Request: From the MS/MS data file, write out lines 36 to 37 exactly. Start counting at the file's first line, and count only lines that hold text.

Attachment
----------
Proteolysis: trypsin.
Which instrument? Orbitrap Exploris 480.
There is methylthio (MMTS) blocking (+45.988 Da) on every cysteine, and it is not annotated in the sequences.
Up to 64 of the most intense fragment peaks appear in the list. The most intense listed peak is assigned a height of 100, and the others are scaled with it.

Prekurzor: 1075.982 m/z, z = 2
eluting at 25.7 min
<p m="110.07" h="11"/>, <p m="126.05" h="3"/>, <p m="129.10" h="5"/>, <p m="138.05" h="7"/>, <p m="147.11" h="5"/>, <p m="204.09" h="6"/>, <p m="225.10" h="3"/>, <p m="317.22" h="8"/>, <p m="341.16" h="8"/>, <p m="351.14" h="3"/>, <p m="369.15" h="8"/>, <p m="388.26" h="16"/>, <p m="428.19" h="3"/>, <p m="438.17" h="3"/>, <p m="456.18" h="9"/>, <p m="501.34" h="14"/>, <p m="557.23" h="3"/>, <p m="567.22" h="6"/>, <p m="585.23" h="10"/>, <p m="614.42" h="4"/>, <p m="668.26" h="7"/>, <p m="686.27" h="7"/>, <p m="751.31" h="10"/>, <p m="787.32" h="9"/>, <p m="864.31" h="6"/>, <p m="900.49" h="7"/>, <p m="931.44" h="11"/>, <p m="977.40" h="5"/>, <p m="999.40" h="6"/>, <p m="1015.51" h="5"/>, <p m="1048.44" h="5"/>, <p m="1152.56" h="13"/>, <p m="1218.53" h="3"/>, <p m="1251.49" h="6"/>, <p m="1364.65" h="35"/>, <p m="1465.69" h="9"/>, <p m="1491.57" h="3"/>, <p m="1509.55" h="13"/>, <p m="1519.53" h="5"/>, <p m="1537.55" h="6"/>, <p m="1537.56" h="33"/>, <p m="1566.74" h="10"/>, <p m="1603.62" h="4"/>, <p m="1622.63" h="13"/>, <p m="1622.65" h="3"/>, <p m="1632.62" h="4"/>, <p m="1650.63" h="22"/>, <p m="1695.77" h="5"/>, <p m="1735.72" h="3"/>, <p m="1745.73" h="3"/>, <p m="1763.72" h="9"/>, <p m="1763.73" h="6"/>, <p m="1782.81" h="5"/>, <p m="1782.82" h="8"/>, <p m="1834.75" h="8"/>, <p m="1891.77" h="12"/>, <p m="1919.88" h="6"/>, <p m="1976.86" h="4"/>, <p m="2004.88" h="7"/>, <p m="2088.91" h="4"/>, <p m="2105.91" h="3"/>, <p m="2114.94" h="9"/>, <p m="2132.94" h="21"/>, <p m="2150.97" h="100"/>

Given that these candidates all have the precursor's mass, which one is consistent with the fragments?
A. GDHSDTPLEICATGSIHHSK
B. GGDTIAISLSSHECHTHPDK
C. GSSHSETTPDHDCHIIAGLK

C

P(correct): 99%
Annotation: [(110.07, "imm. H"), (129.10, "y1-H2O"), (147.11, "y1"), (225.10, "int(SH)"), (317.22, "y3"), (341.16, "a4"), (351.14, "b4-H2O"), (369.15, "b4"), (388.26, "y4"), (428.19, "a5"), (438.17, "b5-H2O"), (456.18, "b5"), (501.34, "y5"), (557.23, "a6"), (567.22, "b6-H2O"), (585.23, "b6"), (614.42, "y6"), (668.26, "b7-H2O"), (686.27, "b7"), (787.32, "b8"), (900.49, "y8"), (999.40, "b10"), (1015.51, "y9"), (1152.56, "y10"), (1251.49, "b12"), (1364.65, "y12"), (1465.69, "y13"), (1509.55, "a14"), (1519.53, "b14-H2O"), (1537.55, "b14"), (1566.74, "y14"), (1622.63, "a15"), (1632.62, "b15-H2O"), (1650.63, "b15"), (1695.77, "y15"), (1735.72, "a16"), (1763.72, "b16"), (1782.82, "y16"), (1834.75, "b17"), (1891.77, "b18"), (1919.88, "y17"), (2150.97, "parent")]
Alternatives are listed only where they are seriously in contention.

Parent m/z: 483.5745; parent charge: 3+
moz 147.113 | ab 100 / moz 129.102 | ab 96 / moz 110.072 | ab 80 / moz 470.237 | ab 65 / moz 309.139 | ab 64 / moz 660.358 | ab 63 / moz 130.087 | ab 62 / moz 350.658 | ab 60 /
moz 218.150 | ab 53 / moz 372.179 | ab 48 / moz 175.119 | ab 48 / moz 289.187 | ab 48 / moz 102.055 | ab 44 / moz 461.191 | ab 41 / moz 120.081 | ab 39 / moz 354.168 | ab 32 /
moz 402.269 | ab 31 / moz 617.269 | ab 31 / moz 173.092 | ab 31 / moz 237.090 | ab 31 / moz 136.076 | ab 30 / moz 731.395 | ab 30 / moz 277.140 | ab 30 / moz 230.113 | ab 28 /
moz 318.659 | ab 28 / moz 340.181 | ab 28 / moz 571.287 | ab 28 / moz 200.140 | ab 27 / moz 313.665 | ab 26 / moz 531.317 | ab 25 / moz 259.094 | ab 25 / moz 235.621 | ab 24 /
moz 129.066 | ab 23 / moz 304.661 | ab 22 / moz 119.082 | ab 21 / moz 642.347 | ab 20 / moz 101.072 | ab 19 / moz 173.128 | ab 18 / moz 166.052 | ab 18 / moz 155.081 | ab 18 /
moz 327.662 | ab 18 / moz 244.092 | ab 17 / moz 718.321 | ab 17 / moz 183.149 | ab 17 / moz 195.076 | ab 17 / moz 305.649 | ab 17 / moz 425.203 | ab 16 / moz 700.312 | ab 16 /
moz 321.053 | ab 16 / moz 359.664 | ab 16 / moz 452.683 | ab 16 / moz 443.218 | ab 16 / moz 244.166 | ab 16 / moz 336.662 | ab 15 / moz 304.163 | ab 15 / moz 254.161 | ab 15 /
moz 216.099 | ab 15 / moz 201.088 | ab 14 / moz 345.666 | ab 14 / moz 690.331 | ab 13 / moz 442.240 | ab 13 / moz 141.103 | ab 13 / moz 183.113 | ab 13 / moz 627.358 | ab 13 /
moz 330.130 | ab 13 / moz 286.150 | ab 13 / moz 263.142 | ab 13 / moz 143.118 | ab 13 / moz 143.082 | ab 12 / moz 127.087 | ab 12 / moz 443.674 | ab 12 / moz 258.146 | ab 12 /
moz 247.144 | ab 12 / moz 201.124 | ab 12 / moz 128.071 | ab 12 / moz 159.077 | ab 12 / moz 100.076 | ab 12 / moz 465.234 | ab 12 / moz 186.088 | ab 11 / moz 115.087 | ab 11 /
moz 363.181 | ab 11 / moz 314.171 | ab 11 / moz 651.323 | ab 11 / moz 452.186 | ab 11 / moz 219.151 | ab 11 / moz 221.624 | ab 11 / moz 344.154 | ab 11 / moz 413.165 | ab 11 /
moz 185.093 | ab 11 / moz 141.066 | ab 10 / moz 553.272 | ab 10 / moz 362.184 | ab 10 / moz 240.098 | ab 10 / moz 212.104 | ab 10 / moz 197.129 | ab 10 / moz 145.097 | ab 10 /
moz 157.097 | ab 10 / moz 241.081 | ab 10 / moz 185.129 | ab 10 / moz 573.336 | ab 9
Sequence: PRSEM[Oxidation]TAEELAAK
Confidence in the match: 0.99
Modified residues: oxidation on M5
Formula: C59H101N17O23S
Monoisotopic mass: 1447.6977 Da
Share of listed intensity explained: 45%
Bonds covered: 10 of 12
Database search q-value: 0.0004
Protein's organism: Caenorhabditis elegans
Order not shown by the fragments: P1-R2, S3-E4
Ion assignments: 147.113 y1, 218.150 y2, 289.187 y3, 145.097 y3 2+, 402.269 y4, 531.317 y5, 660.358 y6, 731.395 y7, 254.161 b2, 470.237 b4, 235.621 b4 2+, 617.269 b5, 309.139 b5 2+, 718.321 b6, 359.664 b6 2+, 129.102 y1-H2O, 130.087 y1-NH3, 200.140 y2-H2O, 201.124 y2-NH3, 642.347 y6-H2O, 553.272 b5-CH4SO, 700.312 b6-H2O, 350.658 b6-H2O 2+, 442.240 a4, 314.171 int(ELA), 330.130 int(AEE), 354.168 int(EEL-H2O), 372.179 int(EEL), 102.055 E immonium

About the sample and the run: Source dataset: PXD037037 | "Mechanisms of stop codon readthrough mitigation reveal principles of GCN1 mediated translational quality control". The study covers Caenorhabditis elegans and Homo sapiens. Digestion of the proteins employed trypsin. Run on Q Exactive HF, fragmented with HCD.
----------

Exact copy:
Bonds covered: 10 of 12
Database search q-value: 0.0004